For many years I have been known as the “ThinkPad guy”. I’ve always used IBM / Lenovo ThinkPad laptops where possible. To the extent that a few years ago I had a lengthy chat with JFK airport security about why I had four ThinkPads in my hand luggage. I’ve been using a high-spec ThinkPad T495 for a few years and I’m getting more and more dissatisfied with the newer ThinkPads in general. So, I figured it was time for a change. I’ve seen a lot of talk of Framework laptops and added myself to the wait list for UK shipping. Many people have asked me for a review of the laptop (which arrived today) so I figured I would write my thoughts.

First a disclaimer: I have no affiliation with Framework and this is not a review model. This is a model purchased by my company for me and Framework are not aware that I am writing this beforehand.


I can’t remember exactly when I added myself to the notification list for the start of UK shipping for the laptop, but I placed my order for a DIY edition on the 4th Jan with a £100 deposit with an estimated March shipment date. The DIY edition is very flexible with the options and this is the specification I ordered:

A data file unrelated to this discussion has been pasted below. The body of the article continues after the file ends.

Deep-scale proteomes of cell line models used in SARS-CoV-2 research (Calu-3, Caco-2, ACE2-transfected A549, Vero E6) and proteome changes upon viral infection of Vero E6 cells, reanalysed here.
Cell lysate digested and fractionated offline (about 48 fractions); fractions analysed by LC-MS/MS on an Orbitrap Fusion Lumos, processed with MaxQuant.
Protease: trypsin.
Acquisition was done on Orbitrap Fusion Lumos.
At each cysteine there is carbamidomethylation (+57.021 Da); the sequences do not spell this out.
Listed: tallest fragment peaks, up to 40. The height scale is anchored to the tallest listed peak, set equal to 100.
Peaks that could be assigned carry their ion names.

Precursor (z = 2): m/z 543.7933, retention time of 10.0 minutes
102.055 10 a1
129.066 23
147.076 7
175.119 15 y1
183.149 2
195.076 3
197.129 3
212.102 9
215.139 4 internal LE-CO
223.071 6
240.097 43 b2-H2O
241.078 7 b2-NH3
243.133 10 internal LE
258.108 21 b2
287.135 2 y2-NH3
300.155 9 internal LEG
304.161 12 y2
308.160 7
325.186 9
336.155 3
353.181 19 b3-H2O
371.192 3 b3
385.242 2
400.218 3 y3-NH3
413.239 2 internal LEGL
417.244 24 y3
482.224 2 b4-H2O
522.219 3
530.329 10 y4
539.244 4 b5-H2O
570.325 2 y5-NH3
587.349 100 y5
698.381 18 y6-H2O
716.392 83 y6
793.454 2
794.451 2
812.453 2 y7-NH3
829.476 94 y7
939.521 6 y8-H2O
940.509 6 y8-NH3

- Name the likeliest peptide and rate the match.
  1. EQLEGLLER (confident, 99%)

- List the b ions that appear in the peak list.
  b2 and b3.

On the 7th March I got notification that they were preparing to ship my laptop, payment was taken a couple of days later, it shipped on the 10th and arrived on the 16th March (via DPD from Taipei). They were very verbose about every step, with helpful emails along the way.

Box Opening

What arrived is a plain brown box, inside this were two more boxes, one containing the laptop itself and one containing the accessories.

A majority of the packaging appears to be recyclable which I think is a very nice touch. Under the laptop there are some stickers, a tool and a small fold-out document.

The tool is very interesting, it has a T5 torx bit in it which can be reversed to be a PH0 head. On the other end is a smudger. This is very much a laptop that is designed to be repaired. Scanning the QR code brings up an iFixit-like web page that shows you exactly how to build the laptop.

This is the laptop itself, you’ll notice that it is a bit squarer than normal, this is because it uses a 3:2 2256:1504 resolution screen. This was a nice selling point for me, taller screens are typically more useful for software development than widescreens. On the underside there are 4 holes. These are for expansion cards so you can make the ports whatever you want them to be.

I ordered a good assortment of expansion cards so that I could reconfigure the laptop for my needs on the fly:


As this is the DIY edition, I needed to open it up to install the RAM and SSD. The instructions were very clear on each step with photos showing you what to do. Simply unscrew the 5 screws on the bottom using the tool that comes with the laptop. They stay in place once unscrewed so you won’t lose them, the bottom left screw (when upside down) actually levers the top for you to make it easier to open.